Just days after the Music Modernization Act looked like it might die in the Senate, a new consensus reached by the songwriters' advocates and performing rights organizations involved appears to have cleared the way for it to become law.

American songwriters have been laboring under out-of-date laws and regulations for years, and in the digital age, advocates for songwriters have often said that the decades-old rules do far too little to get songwriters what should be their rightful share of the revenue from streaming, which has badly impacted songwriters in recent years.

By some estimates, 90 percent of American songwriters have had to pursue other work over the last 10-15 years as a result of the declining revenue. Meanwhile, they charge, streaming companies like Spotify are doing very well by those standards because they are inequitably rewarded.

The Music Modernization Act aims to address that by creating a Music Licensing Collective between performing rights organizations and songwriter advocates that will be able to grant blanket licenses, and it will change the standard by which streaming mechanical royalties are measured, giving songwriters 100 cents on the dollar for that revenue, instead of basing those rates on rules that were established in 1909 to apply to player piano rolls.

It was a massive step forward for songwriters when the House of Representatives unanimously passed the bill in April, but it looked like it might die in the Senate after Blackstone, which owns performing rights organization SESAC, suggested a last-minute amendment that would make streaming companies and publishers work through a "certified administrator" middleman. Blackstone also owns the Harry Fox Agency, which works in mechanical licensing, and many songwriters and industry groups objected, accusing SESAC of essentially holding the legislation hostage in the interest of seal-dealing.

Nashville Songwriters Association International was among the groups who objected, and artists including Maren Morris, Travis Tritt, Brothers Osborne and Margo Price turned to social media to encourage the Senate to pass the MMA without the proposed amendment.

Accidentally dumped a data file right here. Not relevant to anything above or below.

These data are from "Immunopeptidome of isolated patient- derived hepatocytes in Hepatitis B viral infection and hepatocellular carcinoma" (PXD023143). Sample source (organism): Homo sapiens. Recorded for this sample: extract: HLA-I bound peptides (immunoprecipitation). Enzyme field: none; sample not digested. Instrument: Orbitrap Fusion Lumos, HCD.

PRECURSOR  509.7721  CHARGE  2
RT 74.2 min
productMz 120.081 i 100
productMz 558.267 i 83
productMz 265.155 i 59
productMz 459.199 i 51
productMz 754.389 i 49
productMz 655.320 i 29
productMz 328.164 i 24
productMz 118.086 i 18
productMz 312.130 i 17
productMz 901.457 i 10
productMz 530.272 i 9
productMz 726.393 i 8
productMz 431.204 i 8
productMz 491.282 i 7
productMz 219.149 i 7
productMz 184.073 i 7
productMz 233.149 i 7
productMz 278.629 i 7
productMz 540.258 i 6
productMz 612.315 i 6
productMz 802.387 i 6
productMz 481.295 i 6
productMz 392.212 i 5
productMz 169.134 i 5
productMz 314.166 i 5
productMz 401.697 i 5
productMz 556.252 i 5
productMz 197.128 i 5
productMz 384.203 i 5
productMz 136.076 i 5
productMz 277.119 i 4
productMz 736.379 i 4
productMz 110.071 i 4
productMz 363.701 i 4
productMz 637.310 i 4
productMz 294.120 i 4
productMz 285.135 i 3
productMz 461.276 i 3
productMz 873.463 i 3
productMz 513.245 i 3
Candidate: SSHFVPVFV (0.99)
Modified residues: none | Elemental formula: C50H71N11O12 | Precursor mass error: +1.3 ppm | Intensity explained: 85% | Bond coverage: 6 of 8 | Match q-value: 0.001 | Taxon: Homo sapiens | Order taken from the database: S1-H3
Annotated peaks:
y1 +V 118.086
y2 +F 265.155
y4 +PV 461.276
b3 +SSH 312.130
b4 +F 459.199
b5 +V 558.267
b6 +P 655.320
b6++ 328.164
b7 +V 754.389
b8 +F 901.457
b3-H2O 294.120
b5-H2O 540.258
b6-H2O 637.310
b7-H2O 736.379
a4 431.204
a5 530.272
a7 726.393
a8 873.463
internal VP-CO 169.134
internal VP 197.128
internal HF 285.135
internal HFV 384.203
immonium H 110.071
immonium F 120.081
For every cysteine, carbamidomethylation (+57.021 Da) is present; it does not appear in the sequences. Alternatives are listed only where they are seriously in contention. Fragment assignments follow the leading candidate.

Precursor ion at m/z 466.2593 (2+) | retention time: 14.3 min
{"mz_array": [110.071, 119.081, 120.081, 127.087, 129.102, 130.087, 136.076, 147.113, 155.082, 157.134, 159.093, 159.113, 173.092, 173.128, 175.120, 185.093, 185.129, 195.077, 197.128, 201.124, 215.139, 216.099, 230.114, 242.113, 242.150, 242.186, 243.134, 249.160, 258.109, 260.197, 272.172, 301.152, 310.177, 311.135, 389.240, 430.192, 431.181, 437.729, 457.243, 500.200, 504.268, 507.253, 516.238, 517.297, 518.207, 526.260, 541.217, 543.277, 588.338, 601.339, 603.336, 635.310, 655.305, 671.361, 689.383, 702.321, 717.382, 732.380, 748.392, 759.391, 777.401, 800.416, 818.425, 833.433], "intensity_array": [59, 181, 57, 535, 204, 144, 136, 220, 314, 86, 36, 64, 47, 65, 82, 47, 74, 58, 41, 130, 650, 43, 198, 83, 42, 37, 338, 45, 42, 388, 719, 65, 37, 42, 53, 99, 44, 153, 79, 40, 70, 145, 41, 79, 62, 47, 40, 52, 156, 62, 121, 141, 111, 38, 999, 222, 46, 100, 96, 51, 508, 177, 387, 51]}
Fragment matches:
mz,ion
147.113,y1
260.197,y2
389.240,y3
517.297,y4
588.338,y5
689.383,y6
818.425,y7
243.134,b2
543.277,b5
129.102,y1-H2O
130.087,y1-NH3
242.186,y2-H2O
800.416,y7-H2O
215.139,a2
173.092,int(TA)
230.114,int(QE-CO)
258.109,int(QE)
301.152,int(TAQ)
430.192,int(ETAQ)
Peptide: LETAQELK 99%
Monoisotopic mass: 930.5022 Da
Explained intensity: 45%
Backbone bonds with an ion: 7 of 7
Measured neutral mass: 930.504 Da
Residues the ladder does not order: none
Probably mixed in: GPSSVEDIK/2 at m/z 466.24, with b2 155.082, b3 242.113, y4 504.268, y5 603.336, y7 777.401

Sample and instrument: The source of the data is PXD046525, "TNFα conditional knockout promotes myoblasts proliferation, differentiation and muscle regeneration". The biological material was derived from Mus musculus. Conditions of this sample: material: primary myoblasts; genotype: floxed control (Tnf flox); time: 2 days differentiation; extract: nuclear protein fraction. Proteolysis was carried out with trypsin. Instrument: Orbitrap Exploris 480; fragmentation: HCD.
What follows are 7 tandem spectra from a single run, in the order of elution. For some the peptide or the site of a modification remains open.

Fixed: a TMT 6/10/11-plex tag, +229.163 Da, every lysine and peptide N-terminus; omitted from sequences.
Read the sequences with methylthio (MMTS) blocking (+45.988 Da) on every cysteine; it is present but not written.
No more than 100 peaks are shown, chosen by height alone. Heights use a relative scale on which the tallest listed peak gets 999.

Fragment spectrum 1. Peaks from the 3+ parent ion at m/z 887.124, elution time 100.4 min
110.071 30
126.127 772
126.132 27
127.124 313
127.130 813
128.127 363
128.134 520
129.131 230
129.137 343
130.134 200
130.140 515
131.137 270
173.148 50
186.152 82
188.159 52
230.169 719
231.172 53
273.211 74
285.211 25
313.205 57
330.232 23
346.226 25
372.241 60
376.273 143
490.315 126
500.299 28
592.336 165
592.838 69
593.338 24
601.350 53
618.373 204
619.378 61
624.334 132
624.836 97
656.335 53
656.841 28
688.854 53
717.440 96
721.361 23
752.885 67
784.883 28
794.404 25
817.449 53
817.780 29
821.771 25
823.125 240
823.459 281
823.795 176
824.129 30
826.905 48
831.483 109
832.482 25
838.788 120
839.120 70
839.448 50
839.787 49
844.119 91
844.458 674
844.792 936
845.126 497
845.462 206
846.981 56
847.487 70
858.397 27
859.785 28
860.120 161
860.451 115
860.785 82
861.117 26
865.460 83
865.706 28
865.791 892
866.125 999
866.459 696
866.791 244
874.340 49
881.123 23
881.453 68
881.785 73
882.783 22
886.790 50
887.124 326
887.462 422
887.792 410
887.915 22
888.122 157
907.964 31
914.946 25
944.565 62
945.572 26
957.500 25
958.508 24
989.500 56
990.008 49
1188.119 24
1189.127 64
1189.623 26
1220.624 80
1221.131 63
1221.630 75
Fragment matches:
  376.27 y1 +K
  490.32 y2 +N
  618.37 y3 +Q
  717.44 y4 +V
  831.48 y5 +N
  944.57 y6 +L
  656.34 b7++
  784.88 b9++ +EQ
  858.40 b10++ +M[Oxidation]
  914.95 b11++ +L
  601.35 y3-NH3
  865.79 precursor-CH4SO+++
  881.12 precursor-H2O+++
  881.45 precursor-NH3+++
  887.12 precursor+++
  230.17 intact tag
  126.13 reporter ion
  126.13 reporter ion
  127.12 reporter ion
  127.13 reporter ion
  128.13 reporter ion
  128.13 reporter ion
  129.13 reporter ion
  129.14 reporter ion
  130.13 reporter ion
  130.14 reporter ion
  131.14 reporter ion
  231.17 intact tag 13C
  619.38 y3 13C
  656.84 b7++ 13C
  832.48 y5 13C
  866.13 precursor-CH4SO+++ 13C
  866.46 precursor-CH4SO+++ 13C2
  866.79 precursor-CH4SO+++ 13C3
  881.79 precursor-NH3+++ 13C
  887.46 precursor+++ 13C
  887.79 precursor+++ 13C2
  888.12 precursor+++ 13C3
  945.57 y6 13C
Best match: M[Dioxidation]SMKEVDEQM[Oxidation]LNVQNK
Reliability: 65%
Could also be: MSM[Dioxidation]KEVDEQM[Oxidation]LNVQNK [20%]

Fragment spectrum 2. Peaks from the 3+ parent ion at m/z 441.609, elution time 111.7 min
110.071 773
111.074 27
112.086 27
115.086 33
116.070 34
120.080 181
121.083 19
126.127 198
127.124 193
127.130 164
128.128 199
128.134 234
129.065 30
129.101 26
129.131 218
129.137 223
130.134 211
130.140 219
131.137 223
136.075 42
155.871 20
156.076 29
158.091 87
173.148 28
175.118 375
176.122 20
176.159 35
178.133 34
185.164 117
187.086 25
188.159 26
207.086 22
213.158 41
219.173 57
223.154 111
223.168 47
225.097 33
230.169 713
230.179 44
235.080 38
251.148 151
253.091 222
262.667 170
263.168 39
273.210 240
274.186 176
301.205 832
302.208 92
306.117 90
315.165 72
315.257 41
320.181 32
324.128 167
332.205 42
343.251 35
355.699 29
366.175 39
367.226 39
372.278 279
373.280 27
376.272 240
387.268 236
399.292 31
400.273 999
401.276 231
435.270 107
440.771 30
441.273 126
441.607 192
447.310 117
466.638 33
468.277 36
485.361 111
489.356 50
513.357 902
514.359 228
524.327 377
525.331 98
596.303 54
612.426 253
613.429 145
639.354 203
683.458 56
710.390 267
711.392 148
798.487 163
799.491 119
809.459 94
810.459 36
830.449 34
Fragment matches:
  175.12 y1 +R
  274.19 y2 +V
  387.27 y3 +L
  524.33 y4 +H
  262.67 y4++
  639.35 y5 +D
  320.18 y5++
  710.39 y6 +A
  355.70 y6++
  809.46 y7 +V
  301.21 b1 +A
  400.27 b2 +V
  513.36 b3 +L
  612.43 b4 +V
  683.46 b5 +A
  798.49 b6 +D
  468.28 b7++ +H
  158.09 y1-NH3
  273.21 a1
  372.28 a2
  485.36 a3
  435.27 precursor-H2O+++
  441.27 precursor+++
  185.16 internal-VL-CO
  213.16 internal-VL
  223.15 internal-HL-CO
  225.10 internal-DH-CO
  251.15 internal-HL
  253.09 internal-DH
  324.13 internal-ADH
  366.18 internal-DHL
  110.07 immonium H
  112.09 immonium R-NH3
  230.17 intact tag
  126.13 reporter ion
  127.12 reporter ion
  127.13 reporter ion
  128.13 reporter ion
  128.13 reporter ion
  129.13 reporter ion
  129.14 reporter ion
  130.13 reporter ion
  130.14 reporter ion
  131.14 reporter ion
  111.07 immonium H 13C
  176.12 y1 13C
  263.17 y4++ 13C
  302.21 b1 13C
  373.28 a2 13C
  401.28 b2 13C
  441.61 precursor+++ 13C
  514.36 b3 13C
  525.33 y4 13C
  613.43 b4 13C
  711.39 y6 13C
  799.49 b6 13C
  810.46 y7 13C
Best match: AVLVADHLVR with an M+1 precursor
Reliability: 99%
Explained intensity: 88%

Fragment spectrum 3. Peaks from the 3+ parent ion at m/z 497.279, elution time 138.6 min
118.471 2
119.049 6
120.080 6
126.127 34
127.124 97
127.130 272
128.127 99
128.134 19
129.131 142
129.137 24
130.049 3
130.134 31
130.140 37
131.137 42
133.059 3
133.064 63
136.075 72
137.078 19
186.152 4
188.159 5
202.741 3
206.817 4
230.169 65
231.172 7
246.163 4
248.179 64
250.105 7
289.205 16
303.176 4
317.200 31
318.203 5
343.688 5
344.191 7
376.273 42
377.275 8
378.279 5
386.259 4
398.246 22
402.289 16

In a joint statement on Thursday afternoon, NSAI, SESAC and the National Music Publishers Association announced they have reached a consensus to make sure the bill passes the Senate and becomes law, and SESAC has dropped its proposed amendment.

In exchange, parties involved in the negotiations all agreed to endorse a provision that amends the Mechanical Licensing Collective so that private companies can participate in the marketplace, American Songwriter reports.

“What we’ve clarified and agreed to with Harry Fox is they can [now] administer those without having to go through the Music Licensing Collective if they choose to do so,” says NSAI Executive Director Bart Herbison, who's been one of the main drivers of the MMA. “That was a beautiful compromise that was in the spirit of this legislation, to let private companies control their own destiny.”

“At the encouragement of Senators closely involved in this legislation, all parties came together to agree on outstanding items related to the MMA including the reform of the Section 115 compulsory license and other important related matters,” SESAC CEO John Josephson says in the statement. “We share a collective responsibility to help ensure that the MMA benefits all stakeholders in the industry and look forward to the Senate’s consideration of the bill.”

"This has been a difficult time, but we must immediately put resolved differences behind us and work in unanimous harmony to get this bill passed quickly," NSAI writes, adding that it has "been a friend and fan of SESAC's for decades and that is how our relationship will immediately resume."

Herbison tells American Songwriter that there are still some minor issues in the bill, but nothing that he believes will present its passage in the current session of Congress. He expects a vote in the Senate within weeks, saying, "We see a path forward."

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